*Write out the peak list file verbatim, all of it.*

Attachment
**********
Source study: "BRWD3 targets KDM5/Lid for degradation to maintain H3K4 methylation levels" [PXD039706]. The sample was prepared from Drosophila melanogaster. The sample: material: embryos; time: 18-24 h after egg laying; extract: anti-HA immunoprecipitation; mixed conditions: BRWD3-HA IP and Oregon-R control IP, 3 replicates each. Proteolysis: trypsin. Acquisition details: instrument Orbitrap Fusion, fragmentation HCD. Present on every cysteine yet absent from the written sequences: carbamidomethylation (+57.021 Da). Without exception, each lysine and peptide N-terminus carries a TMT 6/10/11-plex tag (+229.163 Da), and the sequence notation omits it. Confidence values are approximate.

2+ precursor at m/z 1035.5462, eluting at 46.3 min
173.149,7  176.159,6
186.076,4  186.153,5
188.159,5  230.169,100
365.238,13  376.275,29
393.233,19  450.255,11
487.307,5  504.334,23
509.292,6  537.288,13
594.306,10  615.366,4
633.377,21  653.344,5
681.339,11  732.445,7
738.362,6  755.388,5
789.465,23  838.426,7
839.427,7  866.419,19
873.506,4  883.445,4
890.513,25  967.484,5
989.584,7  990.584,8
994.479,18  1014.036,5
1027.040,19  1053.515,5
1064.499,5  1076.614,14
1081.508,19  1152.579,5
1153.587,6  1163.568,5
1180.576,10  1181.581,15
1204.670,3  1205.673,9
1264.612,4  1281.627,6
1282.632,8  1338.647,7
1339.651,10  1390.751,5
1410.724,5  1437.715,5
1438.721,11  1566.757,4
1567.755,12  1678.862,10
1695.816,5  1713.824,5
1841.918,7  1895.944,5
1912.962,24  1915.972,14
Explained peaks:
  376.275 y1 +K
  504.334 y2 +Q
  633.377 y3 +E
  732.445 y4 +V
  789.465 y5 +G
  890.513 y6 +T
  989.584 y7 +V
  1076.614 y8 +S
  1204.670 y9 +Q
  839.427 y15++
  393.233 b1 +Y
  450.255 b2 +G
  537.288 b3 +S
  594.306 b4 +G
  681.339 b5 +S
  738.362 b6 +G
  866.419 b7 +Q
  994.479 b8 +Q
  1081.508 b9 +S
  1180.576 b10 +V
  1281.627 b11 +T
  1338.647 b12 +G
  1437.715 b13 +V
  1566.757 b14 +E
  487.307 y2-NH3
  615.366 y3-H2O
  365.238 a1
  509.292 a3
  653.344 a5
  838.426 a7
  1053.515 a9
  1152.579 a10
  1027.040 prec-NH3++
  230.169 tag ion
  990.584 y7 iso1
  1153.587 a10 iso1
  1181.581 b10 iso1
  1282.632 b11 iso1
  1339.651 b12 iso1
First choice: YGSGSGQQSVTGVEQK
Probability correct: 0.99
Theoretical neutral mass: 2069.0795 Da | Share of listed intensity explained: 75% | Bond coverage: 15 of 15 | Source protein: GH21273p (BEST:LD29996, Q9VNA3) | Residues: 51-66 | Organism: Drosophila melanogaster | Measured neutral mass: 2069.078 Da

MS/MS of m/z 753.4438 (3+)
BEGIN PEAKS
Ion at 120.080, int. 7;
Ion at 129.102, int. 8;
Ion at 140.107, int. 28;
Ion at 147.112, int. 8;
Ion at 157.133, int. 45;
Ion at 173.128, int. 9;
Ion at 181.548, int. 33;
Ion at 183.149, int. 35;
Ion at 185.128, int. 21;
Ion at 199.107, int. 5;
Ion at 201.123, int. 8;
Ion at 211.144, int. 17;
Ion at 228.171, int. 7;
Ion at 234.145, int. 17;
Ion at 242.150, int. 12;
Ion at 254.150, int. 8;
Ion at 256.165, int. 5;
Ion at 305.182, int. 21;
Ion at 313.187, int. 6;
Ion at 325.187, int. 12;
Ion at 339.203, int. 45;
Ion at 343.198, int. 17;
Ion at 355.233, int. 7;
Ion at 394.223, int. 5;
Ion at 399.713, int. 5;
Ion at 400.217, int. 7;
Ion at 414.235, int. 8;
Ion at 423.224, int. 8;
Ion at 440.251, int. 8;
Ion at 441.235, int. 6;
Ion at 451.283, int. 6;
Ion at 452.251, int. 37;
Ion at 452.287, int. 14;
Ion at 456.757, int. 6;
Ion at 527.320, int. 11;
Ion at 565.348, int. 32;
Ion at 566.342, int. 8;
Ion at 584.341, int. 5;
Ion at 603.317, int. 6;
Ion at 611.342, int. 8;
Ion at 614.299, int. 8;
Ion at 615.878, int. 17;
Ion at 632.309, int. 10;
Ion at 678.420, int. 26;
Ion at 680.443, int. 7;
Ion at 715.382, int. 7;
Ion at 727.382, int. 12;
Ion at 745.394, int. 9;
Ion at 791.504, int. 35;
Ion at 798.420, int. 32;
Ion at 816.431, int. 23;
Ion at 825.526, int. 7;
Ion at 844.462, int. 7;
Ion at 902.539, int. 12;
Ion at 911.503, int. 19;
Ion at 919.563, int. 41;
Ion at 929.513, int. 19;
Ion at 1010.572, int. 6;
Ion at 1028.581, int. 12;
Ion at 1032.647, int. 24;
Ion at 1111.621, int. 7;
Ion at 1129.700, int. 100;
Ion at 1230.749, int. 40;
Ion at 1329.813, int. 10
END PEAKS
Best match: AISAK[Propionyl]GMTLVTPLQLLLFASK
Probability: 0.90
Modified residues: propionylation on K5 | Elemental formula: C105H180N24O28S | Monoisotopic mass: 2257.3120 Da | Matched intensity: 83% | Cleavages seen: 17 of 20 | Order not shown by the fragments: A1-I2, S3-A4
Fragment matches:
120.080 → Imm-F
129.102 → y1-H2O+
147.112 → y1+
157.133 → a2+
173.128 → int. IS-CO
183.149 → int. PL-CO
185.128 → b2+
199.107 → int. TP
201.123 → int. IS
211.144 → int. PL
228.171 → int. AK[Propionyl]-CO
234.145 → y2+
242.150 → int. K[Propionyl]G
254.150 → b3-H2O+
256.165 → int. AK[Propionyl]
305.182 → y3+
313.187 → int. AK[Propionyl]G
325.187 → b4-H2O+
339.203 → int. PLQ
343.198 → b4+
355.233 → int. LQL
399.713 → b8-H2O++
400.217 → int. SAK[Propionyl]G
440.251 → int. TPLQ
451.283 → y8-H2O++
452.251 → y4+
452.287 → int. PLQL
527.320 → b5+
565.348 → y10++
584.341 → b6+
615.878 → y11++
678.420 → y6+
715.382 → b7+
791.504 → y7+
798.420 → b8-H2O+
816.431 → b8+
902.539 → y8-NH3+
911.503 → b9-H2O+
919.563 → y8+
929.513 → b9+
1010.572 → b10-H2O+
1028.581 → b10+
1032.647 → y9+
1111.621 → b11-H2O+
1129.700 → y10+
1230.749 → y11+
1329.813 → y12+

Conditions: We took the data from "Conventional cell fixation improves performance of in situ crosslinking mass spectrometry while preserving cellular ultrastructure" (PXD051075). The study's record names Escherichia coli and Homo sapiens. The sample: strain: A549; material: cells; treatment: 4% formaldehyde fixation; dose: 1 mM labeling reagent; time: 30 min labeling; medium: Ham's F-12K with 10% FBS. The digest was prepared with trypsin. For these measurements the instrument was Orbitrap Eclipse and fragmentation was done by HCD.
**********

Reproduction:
Source study: "BRWD3 targets KDM5/Lid for degradation to maintain H3K4 methylation levels" [PXD039706]. The sample was prepared from Drosophila melanogaster. The sample: material: embryos; time: 18-24 h after egg laying; extract: anti-HA immunoprecipitation; mixed conditions: BRWD3-HA IP and Oregon-R control IP, 3 replicates each. Proteolysis: trypsin. Acquisition details: instrument Orbitrap Fusion, fragmentation HCD. Present on every cysteine yet absent from the written sequences: carbamidomethylation (+57.021 Da). Without exception, each lysine and peptide N-terminus carries a TMT 6/10/11-plex tag (+229.163 Da), and the sequence notation omits it. Confidence values are approximate.

2+ precursor at m/z 1035.5462, eluting at 46.3 min
173.149,7  176.159,6
186.076,4  186.153,5
188.159,5  230.169,100
365.238,13  376.275,29
393.233,19  450.255,11
487.307,5  504.334,23
509.292,6  537.288,13
594.306,10  615.366,4
633.377,21  653.344,5
681.339,11  732.445,7
738.362,6  755.388,5
789.465,23  838.426,7
839.427,7  866.419,19
873.506,4  883.445,4
890.513,25  967.484,5
989.584,7  990.584,8
994.479,18  1014.036,5
1027.040,19  1053.515,5
1064.499,5  1076.614,14
1081.508,19  1152.579,5
1153.587,6  1163.568,5
1180.576,10  1181.581,15
1204.670,3  1205.673,9
1264.612,4  1281.627,6
1282.632,8  1338.647,7
1339.651,10  1390.751,5
1410.724,5  1437.715,5
1438.721,11  1566.757,4
1567.755,12  1678.862,10
1695.816,5  1713.824,5
1841.918,7  1895.944,5
1912.962,24  1915.972,14
Explained peaks:
  376.275 y1 +K
  504.334 y2 +Q
  633.377 y3 +E
  732.445 y4 +V
  789.465 y5 +G
  890.513 y6 +T
  989.584 y7 +V
  1076.614 y8 +S
  1204.670 y9 +Q
  839.427 y15++
  393.233 b1 +Y
  450.255 b2 +G
  537.288 b3 +S
  594.306 b4 +G
  681.339 b5 +S
  738.362 b6 +G
  866.419 b7 +Q
  994.479 b8 +Q
  1081.508 b9 +S
  1180.576 b10 +V
  1281.627 b11 +T
  1338.647 b12 +G
  1437.715 b13 +V
  1566.757 b14 +E
  487.307 y2-NH3
  615.366 y3-H2O
  365.238 a1
  509.292 a3
  653.344 a5
  838.426 a7
  1053.515 a9
  1152.579 a10
  1027.040 prec-NH3++
  230.169 tag ion
  990.584 y7 iso1
  1153.587 a10 iso1
  1181.581 b10 iso1
  1282.632 b11 iso1
  1339.651 b12 iso1
First choice: YGSGSGQQSVTGVEQK
Probability correct: 0.99
Theoretical neutral mass: 2069.0795 Da | Share of listed intensity explained: 75% | Bond coverage: 15 of 15 | Source protein: GH21273p (BEST:LD29996, Q9VNA3) | Residues: 51-66 | Organism: Drosophila melanogaster | Measured neutral mass: 2069.078 Da

MS/MS of m/z 753.4438 (3+)
BEGIN PEAKS
Ion at 120.080, int. 7;
Ion at 129.102, int. 8;
Ion at 140.107, int. 28;
Ion at 147.112, int. 8;
Ion at 157.133, int. 45;
Ion at 173.128, int. 9;
Ion at 181.548, int. 33;
Ion at 183.149, int. 35;
Ion at 185.128, int. 21;
Ion at 199.107, int. 5;
Ion at 201.123, int. 8;
Ion at 211.144, int. 17;
Ion at 228.171, int. 7;
Ion at 234.145, int. 17;
Ion at 242.150, int. 12;
Ion at 254.150, int. 8;
Ion at 256.165, int. 5;
Ion at 305.182, int. 21;
Ion at 313.187, int. 6;
Ion at 325.187, int. 12;
Ion at 339.203, int. 45;
Ion at 343.198, int. 17;
Ion at 355.233, int. 7;
Ion at 394.223, int. 5;
Ion at 399.713, int. 5;
Ion at 400.217, int. 7;
Ion at 414.235, int. 8;
Ion at 423.224, int. 8;
Ion at 440.251, int. 8;
Ion at 441.235, int. 6;
Ion at 451.283, int. 6;
Ion at 452.251, int. 37;
Ion at 452.287, int. 14;
Ion at 456.757, int. 6;
Ion at 527.320, int. 11;
Ion at 565.348, int. 32;
Ion at 566.342, int. 8;
Ion at 584.341, int. 5;
Ion at 603.317, int. 6;
Ion at 611.342, int. 8;
Ion at 614.299, int. 8;
Ion at 615.878, int. 17;
Ion at 632.309, int. 10;
Ion at 678.420, int. 26;
Ion at 680.443, int. 7;
Ion at 715.382, int. 7;
Ion at 727.382, int. 12;
Ion at 745.394, int. 9;
Ion at 791.504, int. 35;
Ion at 798.420, int. 32;
Ion at 816.431, int. 23;
Ion at 825.526, int. 7;
Ion at 844.462, int. 7;
Ion at 902.539, int. 12;
Ion at 911.503, int. 19;
Ion at 919.563, int. 41;
Ion at 929.513, int. 19;
Ion at 1010.572, int. 6;
Ion at 1028.581, int. 12;
Ion at 1032.647, int. 24;
Ion at 1111.621, int. 7;
Ion at 1129.700, int. 100;
Ion at 1230.749, int. 40;
Ion at 1329.813, int. 10
END PEAKS
Best match: AISAK[Propionyl]GMTLVTPLQLLLFASK
Probability: 0.90
Modified residues: propionylation on K5 | Elemental formula: C105H180N24O28S | Monoisotopic mass: 2257.3120 Da | Matched intensity: 83% | Cleavages seen: 17 of 20 | Order not shown by the fragments: A1-I2, S3-A4
Fragment matches:
120.080 → Imm-F
129.102 → y1-H2O+
147.112 → y1+
157.133 → a2+
173.128 → int. IS-CO
183.149 → int. PL-CO
185.128 → b2+
199.107 → int. TP
201.123 → int. IS
211.144 → int. PL
228.171 → int. AK[Propionyl]-CO
234.145 → y2+
242.150 → int. K[Propionyl]G
254.150 → b3-H2O+
256.165 → int. AK[Propionyl]
305.182 → y3+
313.187 → int. AK[Propionyl]G
325.187 → b4-H2O+
339.203 → int. PLQ
343.198 → b4+
355.233 → int. LQL
399.713 → b8-H2O++
400.217 → int. SAK[Propionyl]G
440.251 → int. TPLQ
451.283 → y8-H2O++
452.251 → y4+
452.287 → int. PLQL
527.320 → b5+
565.348 → y10++
584.341 → b6+
615.878 → y11++
678.420 → y6+
715.382 → b7+
791.504 → y7+
798.420 → b8-H2O+
816.431 → b8+
902.539 → y8-NH3+
911.503 → b9-H2O+
919.563 → y8+
929.513 → b9+
1010.572 → b10-H2O+
1028.581 → b10+
1032.647 → y9+
1111.621 → b11-H2O+
1129.700 → y10+
1230.749 → y11+
1329.813 → y12+

Conditions: We took the data from "Conventional cell fixation improves performance of in situ crosslinking mass spectrometry while preserving cellular ultrastructure" (PXD051075). The study's record names Escherichia coli and Homo sapiens. The sample: strain: A549; material: cells; treatment: 4% formaldehyde fixation; dose: 1 mM labeling reagent; time: 30 min labeling; medium: Ham's F-12K with 10% FBS. The digest was prepared with trypsin. For these measurements the instrument was Orbitrap Eclipse and fragmentation was done by HCD.